Rote was discovered by Lamar Hunt (more on him below) and the Dallas Tornado took him in the first round of the 1972 draft and he was later named the Rookie of the Year.
Though Overbeck was born in California, she was raised Texan, going to Richardson High School (not to be confused with Agoos’ school, Pearce). Overbeck was part of the legendary Dallas Sting club that won multiple national championships and was part of the impetus for the creation of a full U.S. women’s national team.
After starring at North Carolina (then as now the preeminent program in the land) she appeared 170 times for the USWNT as a central defender. The 2006 National Soccer Hall Of Fame inductee was the team captain when the U.S. captured the nation’s attention with victory at the 1999 World Cup, scoring the first goal for the U.S. in the shootout against China.
The undisputed best soccer player from Texas is the Deuce, an iconic Texan who has the state tattooed on his arm. Currently tied with Landon Donovan for most goals in USMNT history (57), Dempsey hails from the small town of Nacogdoches deep in the Piney Woods of East Texas. He played his club ball in Dallas, which meant his parents had to drive him about three hours each way for practice.
Dempsey spent seven full seasons in the English Premier League, scoring 57 goals in league play, including half-a-hundred for Fulham. He became a club legend for the Cottagers, helping them stave off relegation on a number of occasions and surpassing Brian McBride as the club’s favorite American. His exquisite goal against Juventus in 2010 was part of Fulham’s run to the Europa League final. He later moved to Tottenham to become the most expensive American at the time and his goal against Ghana early in the 2014 World Cup was perhaps his greatest moment in Red, White and Blue.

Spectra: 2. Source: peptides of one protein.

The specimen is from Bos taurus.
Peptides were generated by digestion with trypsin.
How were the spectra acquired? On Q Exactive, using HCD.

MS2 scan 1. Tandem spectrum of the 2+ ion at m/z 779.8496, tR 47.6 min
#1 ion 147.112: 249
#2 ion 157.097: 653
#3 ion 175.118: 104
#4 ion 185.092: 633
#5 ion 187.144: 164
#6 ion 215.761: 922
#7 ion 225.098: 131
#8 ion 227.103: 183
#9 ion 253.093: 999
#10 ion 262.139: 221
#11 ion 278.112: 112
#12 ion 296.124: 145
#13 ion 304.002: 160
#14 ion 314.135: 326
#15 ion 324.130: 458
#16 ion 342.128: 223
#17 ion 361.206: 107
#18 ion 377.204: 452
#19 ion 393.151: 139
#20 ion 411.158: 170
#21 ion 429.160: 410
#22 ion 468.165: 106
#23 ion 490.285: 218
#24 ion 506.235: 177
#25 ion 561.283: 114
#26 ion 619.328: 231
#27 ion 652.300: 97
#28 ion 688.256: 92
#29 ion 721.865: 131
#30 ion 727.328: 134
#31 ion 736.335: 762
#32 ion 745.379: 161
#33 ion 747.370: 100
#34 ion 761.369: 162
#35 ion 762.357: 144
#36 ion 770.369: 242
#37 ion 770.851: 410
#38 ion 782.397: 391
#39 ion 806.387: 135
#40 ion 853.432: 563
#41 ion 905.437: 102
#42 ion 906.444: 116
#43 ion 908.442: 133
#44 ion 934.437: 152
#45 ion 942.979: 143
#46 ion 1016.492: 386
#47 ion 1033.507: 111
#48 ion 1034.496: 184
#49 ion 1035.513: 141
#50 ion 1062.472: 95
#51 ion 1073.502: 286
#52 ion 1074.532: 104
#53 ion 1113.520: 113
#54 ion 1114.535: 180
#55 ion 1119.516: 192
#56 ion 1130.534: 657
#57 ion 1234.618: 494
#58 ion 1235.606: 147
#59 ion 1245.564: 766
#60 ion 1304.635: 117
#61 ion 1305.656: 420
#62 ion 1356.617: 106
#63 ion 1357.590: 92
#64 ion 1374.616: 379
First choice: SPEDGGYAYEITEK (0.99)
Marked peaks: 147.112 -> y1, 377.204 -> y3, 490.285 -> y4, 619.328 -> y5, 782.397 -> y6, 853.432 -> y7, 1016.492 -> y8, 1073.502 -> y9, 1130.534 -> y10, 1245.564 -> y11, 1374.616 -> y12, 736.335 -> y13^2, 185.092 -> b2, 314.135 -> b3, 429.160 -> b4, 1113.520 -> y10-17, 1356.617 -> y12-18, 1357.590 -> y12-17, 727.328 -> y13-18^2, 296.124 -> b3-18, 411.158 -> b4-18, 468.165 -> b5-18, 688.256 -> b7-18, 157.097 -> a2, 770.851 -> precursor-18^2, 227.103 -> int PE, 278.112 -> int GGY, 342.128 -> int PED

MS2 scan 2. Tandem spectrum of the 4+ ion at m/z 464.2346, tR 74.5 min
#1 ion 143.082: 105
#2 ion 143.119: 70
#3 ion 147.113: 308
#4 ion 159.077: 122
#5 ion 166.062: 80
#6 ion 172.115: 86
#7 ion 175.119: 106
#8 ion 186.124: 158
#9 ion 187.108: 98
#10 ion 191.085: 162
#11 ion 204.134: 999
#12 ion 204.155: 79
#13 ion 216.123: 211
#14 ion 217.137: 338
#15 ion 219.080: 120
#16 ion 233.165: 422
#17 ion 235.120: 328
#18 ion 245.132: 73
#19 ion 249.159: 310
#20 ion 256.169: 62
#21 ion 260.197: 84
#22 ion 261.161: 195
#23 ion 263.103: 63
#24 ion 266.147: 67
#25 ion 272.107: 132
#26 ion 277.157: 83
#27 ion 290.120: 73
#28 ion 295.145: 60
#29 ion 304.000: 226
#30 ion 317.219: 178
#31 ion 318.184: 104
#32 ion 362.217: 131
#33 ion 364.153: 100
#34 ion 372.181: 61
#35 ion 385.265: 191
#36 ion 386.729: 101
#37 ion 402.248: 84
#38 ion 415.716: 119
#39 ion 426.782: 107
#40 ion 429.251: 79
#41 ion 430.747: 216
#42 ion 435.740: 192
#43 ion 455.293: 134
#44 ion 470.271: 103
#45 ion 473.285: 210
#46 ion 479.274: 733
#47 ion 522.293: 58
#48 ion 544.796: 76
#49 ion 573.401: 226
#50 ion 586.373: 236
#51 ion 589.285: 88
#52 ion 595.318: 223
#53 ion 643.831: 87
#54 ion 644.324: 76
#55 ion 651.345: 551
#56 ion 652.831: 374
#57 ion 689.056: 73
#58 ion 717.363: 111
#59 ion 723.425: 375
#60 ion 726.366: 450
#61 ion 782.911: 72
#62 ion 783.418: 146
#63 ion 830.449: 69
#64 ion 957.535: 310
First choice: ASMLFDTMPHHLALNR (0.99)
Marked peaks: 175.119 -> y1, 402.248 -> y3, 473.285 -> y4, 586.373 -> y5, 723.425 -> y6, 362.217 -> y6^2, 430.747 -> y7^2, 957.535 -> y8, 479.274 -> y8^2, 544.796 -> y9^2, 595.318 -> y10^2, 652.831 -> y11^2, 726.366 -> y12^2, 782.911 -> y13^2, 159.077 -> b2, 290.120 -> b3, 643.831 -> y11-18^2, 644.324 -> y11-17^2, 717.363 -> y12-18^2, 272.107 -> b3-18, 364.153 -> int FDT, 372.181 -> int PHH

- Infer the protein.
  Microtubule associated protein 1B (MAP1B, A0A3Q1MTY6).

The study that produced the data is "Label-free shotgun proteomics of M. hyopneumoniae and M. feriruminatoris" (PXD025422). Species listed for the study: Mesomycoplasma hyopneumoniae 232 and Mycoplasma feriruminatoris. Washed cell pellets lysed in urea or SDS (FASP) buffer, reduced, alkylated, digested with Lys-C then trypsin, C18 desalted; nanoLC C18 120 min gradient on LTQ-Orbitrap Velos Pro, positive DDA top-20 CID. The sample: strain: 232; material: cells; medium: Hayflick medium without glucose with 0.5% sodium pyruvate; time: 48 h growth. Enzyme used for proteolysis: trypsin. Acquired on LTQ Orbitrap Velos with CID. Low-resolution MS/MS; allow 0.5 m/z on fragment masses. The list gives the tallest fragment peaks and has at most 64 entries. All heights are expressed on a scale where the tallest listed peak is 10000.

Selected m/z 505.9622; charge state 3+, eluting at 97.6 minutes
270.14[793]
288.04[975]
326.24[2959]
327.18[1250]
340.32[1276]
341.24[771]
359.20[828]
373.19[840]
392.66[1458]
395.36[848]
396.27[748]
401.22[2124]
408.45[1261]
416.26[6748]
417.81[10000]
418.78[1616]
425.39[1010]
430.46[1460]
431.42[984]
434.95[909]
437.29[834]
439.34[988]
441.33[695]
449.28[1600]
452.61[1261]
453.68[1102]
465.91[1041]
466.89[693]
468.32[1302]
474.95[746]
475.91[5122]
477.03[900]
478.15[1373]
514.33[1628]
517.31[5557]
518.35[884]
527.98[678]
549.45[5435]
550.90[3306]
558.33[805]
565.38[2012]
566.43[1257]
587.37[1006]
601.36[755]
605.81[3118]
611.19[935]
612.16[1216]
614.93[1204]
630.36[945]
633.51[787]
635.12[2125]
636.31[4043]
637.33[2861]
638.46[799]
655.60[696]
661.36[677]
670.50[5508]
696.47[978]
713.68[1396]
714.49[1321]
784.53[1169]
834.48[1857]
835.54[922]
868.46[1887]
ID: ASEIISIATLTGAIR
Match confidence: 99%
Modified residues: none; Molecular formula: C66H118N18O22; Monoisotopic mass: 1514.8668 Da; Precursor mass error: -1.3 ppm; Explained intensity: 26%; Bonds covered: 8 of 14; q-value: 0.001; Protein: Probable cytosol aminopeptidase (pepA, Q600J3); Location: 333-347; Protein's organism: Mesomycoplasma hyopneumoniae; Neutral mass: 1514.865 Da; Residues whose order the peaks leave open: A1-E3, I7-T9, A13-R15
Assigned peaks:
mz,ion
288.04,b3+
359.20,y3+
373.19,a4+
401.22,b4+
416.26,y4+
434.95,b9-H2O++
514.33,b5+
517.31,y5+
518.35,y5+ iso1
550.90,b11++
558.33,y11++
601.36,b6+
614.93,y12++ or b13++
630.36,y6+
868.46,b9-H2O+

Dempsey returned to the U.S. to join the Seattle Sounders, his current club, where he finally won an MLS Cup after two runners-up finishes with the New England Revolution. Dempsey’s style, grit and not-so-great rapping ability make him a legend among Texans on par with Earl Campbell and Nolan Ryan.
Lamar Hunt wasn’t a soccer player but it would be a disservice to soccer in America not to include this legendary Texan on this list. A businessman and promoter, he helped found the American Football League, Major League Soccer and the North American Soccer League. Hunt’s name is now on the country’s oldest tournament: The Lamar Hunt U.S. Open Cup, which has been played for more than 100 years.
Texans who just missed the list include: Kenny Cooper, Brek Shea, Greg Garza and Kellyn Acosta. Other young Texans who are just now starting to make names for themselves but aren’t yet on this list include: Weston McKennie, McKinze Gaines, Emerson Hyndman and Keaton Parks.